UNITED STATES—Whether you have decided to send your older adult to a nursing home or into some other kind of communal care setting, you expect that their new caregivers will have the equipment and drive required to meet the advanced nature of their needs. The decision to take their care out of your own hands was likely a tough one, and the responsibility of taking care of them a grave one. You’ll likely have done a ton of research, making sure the nursing home you’re sending them to is a reliable one that will give them constant and compassionate care.

Unfortunately, there is no amount of research on your part that can eliminate the possibility of your older adult experiencing a form of elder abuse. Abusers look to gain any measure of power they can over others, and target older adults because they are seen as vulnerable. While most of us would like to think that communal and nursing home settings are guarded against such individuals, this is unfortunately not true. These locations are actually great places for these abusers to hide, with 2 in 3 healthcare professionals confessing to committing elder abuse in the last year.

This means that despite our best efforts, the only thing you can do to guard against your older adult encountering abuse is gather information on the various forms elder abuse can take, recognize the signs, and take action should they pop up. While this isn’t an all-inclusive guide on these signs, this article will equip you to better recognize and act on these signs. If you see anything that appears questionable outside of what is described here, however, don’t be afraid to investigate.

Without further ado, let’s proceed.


While not what most people would think of when abuse is brought up, neglect is one of the most prevalent forms of elder abuse. Elder neglect is when a caretaker fails to provide the level of care they were entrusted to, allowing their charge’s health to deteriorate and resulting in harm of any kind. Usually, the older adults in nursing homes have conditions that require an extra level of care; resultantly, the consequences of neglect can be severe, ranging from irregular and harmful eating and sleeping habits to deteriorating hygiene and weight loss.

If you notice that your older adult is not eating or sleeping regularly, appears to be withdrawing from outdoor and social activities, or otherwise is behaving irregularly, you might want to double-check and make sure the nursing facility is doing what it needs to be.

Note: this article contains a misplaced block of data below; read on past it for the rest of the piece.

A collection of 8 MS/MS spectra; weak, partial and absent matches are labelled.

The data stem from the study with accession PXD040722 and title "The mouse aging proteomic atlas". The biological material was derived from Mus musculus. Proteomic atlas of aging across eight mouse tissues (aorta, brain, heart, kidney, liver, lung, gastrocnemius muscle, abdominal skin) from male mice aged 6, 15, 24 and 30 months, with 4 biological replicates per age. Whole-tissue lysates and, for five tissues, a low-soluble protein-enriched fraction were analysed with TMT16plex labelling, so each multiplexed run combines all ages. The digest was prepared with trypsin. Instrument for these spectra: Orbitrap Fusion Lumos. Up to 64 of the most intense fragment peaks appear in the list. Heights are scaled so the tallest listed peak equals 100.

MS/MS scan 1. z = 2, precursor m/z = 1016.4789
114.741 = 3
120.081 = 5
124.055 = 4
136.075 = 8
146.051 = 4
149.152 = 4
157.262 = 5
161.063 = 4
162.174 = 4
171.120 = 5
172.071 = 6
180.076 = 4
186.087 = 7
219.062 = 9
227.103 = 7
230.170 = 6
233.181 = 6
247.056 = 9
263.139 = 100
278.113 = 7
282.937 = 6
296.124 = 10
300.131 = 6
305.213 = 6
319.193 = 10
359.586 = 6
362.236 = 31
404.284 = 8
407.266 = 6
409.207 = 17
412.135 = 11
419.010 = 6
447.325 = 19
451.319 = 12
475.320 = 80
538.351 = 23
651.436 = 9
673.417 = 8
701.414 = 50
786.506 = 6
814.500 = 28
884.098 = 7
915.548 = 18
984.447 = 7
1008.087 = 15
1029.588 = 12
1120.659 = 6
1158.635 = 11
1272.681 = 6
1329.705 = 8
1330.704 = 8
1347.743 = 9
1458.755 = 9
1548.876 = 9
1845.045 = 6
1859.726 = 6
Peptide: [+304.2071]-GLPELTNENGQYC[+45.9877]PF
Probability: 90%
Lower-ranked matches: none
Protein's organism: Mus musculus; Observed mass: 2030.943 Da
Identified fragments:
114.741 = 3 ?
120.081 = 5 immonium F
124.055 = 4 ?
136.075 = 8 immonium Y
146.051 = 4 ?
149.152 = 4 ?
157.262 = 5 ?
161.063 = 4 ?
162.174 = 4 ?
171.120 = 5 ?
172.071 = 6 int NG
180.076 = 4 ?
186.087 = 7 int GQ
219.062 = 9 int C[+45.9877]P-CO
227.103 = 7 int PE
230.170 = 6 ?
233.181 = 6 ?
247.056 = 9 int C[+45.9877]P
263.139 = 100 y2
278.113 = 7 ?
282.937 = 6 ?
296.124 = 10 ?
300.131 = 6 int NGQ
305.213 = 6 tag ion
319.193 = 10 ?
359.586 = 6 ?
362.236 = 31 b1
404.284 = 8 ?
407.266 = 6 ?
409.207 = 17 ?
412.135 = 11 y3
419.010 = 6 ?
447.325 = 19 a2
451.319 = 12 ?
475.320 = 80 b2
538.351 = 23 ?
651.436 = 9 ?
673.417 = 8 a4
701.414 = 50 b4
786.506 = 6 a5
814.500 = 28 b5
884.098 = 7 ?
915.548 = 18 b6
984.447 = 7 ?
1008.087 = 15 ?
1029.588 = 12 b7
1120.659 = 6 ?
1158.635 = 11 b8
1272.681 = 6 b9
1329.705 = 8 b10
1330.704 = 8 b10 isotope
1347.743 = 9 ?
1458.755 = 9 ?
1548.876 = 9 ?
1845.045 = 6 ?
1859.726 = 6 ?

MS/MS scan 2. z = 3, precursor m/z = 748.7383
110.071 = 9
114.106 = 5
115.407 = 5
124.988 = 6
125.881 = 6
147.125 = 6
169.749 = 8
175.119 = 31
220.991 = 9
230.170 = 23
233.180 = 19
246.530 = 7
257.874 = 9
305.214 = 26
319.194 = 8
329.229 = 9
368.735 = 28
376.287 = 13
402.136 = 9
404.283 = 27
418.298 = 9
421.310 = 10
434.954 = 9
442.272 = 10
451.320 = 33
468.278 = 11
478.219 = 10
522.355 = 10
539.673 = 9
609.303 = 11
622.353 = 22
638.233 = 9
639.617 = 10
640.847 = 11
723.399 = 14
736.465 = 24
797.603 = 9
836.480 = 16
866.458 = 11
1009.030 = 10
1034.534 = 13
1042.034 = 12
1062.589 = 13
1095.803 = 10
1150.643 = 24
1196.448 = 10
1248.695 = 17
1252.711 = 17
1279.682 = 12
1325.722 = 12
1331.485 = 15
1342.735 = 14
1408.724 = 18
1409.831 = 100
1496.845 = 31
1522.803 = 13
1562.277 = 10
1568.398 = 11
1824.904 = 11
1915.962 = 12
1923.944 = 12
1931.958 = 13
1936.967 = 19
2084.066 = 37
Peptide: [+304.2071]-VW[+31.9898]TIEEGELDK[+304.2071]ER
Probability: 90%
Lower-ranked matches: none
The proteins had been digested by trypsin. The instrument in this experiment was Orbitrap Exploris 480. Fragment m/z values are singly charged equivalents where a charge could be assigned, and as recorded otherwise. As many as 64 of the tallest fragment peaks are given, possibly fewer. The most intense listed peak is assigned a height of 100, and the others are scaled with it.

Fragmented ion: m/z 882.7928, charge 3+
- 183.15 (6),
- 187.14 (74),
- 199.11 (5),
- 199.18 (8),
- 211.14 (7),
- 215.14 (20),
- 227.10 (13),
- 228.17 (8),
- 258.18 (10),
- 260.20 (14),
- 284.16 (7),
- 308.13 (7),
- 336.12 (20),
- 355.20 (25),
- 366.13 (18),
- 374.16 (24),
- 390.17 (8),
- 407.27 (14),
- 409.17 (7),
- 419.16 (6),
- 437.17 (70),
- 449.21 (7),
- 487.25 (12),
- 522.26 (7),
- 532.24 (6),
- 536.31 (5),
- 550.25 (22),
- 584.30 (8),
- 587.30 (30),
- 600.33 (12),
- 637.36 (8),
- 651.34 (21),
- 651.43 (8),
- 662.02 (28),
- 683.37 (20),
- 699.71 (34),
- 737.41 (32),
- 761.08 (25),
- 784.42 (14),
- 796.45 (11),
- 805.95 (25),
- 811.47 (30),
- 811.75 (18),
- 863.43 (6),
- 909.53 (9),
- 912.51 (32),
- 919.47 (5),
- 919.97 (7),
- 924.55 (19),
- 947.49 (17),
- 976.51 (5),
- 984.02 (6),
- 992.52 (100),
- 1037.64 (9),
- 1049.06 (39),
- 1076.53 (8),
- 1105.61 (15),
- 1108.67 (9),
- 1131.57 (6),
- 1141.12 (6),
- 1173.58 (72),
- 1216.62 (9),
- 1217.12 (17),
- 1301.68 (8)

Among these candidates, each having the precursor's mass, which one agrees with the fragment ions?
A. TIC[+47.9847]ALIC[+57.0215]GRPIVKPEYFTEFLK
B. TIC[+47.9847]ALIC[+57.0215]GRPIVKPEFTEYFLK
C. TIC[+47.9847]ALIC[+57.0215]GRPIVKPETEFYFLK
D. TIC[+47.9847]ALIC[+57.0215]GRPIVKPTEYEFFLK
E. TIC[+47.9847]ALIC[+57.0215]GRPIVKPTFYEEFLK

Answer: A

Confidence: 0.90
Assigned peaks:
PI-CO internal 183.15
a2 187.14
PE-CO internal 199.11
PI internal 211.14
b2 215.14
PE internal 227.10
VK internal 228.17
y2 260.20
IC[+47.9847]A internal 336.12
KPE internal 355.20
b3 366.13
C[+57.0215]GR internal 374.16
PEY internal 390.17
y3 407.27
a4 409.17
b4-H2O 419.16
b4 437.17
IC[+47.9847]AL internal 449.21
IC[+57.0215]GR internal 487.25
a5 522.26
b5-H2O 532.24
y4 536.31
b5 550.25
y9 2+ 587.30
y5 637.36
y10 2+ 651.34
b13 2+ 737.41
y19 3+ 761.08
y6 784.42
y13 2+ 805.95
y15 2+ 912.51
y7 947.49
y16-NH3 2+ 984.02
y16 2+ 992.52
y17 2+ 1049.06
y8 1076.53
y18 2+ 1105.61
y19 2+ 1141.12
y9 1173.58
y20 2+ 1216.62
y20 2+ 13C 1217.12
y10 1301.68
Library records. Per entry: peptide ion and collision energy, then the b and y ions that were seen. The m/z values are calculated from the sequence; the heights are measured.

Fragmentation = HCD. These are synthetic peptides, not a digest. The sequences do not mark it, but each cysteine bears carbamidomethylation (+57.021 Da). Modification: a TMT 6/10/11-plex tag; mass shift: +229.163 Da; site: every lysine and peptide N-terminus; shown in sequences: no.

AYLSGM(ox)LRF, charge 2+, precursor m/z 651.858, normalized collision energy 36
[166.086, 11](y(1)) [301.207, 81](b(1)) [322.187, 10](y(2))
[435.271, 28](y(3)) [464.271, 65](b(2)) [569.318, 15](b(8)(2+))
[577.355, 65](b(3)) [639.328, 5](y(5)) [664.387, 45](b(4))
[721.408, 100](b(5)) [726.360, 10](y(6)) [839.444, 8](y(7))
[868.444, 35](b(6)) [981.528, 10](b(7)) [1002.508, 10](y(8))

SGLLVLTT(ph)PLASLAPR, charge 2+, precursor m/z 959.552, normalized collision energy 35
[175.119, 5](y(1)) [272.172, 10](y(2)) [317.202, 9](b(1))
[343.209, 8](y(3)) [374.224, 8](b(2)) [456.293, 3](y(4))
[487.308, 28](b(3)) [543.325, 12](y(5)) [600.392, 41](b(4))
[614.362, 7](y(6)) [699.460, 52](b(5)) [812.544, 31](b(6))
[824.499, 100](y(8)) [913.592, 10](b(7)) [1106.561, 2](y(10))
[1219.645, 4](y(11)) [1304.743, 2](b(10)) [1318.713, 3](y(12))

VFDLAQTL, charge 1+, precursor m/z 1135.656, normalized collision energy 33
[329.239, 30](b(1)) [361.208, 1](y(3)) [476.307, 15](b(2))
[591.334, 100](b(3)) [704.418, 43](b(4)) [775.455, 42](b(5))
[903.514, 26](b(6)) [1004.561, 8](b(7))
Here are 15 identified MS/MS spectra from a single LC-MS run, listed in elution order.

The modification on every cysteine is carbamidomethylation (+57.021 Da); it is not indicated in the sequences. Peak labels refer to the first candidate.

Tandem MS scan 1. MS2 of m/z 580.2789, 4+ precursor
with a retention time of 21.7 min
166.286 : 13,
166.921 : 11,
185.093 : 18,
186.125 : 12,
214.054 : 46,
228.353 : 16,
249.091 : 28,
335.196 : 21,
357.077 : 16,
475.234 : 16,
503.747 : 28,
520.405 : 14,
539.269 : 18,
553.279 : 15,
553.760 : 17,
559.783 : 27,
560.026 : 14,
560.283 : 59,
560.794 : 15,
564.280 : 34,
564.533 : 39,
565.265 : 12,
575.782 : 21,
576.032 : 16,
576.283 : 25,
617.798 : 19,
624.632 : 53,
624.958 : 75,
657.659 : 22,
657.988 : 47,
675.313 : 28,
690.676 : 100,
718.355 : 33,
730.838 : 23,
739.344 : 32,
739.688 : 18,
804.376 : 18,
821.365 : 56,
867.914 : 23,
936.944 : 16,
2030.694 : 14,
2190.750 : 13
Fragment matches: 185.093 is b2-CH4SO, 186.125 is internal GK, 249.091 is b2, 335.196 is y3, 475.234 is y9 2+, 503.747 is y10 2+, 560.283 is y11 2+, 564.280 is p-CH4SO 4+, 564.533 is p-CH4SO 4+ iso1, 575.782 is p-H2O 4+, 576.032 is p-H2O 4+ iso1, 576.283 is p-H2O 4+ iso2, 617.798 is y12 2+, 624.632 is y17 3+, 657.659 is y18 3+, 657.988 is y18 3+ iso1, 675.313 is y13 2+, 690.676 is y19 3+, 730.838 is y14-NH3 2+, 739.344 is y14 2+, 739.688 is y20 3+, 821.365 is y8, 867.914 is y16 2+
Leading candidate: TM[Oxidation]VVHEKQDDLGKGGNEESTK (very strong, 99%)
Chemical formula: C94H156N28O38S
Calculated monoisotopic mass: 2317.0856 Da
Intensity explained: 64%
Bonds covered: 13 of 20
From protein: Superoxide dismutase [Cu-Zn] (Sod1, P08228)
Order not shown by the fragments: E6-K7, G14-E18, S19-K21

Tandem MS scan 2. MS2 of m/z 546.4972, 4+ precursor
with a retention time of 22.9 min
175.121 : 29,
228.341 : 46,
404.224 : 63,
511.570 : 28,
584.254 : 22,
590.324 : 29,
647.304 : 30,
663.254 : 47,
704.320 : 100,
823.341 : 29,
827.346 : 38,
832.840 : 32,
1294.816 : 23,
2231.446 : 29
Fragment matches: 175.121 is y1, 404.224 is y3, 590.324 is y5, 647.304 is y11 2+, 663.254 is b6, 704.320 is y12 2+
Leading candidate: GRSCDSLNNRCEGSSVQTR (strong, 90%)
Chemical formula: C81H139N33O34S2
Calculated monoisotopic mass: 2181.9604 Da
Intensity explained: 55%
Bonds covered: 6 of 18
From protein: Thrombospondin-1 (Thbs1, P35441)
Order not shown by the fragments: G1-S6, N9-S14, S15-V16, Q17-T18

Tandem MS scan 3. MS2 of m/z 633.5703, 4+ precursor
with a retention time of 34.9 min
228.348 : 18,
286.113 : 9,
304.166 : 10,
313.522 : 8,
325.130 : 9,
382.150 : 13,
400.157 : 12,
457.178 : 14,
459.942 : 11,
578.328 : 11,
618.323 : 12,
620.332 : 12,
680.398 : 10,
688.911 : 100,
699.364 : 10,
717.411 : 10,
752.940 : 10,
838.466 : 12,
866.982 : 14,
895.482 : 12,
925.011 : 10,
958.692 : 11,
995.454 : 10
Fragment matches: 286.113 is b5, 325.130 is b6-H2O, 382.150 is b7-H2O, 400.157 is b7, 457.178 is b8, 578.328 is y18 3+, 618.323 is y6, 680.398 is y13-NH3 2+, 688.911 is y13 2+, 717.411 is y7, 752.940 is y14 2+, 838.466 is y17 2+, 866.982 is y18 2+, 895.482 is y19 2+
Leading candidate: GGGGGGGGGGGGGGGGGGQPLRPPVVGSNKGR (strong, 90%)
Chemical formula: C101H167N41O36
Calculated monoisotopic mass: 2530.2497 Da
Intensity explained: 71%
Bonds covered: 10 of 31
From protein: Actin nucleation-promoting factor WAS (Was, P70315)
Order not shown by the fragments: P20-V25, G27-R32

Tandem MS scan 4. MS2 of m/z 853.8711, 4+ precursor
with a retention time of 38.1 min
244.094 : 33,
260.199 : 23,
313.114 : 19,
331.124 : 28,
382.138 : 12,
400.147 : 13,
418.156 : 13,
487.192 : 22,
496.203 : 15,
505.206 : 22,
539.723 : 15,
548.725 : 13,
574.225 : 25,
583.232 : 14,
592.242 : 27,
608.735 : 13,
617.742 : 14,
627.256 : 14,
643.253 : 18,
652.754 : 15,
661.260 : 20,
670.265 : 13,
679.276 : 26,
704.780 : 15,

Physical/Sexual Abuse

This is one of the most blatant forms of abuse, although it may disguise itself in the form of accidents or happenstance. If you notice that your older adult has started to accrue bruises with no reasonable explanation, that they appear afraid of staff members or in severe emotional distress, or that they have had multiple accidents of the same kind, they may be being abused physically. Suppose you notice that your older adult has bruising or bleeding in sensitive areas, has trouble sitting down, or begins to develop suicidal ideation or show other symptoms of depression. In that case, they may be being sexually abused. Pull them out of that situation and call an experienced lawyer immediately.

Emotional Abuse

This is one of the harder ones to catch, as it leaves no physical signs and requires you to keep track of changes in your older adult’s mental state. Emotional abuse is when a caregiver attempts to dehumanize or demoralize patients in their care, calling them names, threatening them, limiting their use of facilities, or cutting them off from seeing others. Possible signs of emotional abuse are, again, signs of depression or withdrawal from others, moody spells or sudden displays of anger, and fear of particular staff members.

Keeping Vigilant Keeps Others Safe

If you notice any of these signs beginning to manifest themselves, you may want to investigate further. While it may not make you any friends in the nursing facility, it’s far more important that your older adult is kept safe. And should you discover anything untoward in a particular facility, you can then make others aware, helping them stay away from a harmful situation. Don’t be afraid to get dirty and ask the tough questions. Your older adult will thank you for it.